The strong linear correlation between pungency thresholds and saturated vapor concentration for all tested compounds, as a whole, and the constancy of pwnency thresholds expressed as percent of vapor saturation, suggests that nasal pungencies from these substances relies heavily on a broadly tuned physicochemical interaction with a susceptible biophase within the cell membrane.
Perception of Odor and Nasal Pungency from Homologous Series of Volatile Organic Compounds
Pungency thresholds — but not odor thresholds — showed a uniform linear relationship of slope close to unity with saturated vapor concentration, irrespective of chemical functionality or carbon chain length, which suggests that pungency from nonreactive airborne chemicals rests heavily on a relatively unspecific physical interaction with a susceptible biophase.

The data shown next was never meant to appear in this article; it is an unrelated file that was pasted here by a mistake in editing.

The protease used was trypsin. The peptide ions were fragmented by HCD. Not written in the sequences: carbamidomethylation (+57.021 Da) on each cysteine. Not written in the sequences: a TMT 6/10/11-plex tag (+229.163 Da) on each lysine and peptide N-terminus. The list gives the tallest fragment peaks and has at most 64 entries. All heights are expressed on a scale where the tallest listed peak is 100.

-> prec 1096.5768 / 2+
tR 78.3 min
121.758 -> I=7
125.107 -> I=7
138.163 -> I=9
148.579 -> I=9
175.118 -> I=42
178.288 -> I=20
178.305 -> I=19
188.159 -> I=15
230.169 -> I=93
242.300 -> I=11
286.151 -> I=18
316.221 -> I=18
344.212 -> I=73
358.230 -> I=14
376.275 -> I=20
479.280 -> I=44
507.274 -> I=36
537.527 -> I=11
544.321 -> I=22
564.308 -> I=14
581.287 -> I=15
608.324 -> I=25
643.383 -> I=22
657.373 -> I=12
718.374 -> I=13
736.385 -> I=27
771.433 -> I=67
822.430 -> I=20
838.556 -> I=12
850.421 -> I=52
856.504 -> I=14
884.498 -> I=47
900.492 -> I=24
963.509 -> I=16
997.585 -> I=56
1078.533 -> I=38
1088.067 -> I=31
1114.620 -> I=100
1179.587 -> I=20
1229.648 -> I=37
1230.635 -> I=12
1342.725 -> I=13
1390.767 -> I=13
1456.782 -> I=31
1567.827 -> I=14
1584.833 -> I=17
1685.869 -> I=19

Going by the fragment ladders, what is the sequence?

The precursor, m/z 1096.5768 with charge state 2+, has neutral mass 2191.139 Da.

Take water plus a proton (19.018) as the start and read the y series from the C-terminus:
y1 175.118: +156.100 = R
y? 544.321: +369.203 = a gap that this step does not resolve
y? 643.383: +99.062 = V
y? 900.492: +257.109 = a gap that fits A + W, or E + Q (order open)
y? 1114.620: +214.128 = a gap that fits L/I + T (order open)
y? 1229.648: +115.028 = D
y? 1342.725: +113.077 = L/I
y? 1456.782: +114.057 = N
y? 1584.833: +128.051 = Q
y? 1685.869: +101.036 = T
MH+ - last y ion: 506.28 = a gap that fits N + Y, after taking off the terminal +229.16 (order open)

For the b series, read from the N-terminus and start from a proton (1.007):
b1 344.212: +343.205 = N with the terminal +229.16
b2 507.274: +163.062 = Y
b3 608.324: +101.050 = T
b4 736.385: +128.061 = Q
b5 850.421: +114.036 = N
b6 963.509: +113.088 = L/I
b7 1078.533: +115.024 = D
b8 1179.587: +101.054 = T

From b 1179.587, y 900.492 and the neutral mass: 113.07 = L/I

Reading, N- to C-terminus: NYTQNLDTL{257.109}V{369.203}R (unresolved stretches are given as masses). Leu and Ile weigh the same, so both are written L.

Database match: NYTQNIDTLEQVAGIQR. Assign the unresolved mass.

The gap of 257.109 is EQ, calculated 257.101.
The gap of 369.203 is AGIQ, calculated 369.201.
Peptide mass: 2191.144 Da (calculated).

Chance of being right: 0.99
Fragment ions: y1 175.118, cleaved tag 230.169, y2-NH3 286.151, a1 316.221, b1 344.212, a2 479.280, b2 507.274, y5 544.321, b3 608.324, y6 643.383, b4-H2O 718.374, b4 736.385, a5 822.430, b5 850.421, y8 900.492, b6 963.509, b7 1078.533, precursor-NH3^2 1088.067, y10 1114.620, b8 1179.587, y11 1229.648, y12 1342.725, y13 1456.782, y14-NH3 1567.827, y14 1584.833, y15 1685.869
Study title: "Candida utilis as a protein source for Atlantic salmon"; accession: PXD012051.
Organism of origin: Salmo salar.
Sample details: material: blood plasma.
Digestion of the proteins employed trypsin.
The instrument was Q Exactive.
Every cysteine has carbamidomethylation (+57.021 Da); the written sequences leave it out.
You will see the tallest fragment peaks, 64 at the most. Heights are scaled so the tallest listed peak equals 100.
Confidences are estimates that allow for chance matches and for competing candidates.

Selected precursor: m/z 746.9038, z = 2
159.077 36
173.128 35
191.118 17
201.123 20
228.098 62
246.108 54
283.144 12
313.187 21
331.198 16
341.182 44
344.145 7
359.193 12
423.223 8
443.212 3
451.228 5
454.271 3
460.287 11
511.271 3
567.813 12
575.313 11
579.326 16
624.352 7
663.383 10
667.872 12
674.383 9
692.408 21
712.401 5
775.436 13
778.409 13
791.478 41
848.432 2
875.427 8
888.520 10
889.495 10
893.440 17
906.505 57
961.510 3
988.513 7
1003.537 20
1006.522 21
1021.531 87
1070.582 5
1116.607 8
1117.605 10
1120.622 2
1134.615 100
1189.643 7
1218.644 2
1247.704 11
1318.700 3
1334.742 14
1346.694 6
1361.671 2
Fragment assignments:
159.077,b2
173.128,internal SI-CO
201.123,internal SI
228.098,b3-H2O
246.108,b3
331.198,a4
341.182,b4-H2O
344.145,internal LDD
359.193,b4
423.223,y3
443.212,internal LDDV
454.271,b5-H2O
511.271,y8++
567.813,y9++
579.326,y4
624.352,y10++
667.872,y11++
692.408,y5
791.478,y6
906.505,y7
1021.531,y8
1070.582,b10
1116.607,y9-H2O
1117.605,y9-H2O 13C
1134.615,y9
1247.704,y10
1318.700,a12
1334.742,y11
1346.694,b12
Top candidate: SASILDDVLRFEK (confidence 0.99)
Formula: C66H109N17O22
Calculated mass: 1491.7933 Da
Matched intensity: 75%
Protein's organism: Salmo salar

Dependency of olfactory localization on non-olfactory cues
Thresholds for odor and nasal pungency
Nasal pungency, odor, and eye irritation thresholds for homologous acetates
Nasal pungency and odor of homologous aldehydes and carboxylic acids
Odor and nasal pungency thresholds for homologous aliphatic aldehydes and carboxylic acids and acetic acid are measured, suggesting a biological cut-off, presumably based upon molecular size, across the various series.
Testing olfaction in a clinical setting.
  • W. Cain
  • Medicine, Psychology
    Ear, nose, & throat journal
  • 1989
Assessment of olfactory functioning at the CCCRC entails a threshold test and an odor identification test that contains eight everyday items that can determine cause and assess degree of improvement with treatment, such as sinus operation.
Exposure of humans to a volatile organic mixture. II. Sensory.
Results indicate that irritation intensity and other symptoms are not related in any simple way to odor intensity, which suggests that the symptoms may not be a psychosomatic response to the detection of an aversive odor, and subthreshold levels of VOCs may interact additively or hyperadditively and stimulate trigeminal nerve receptors.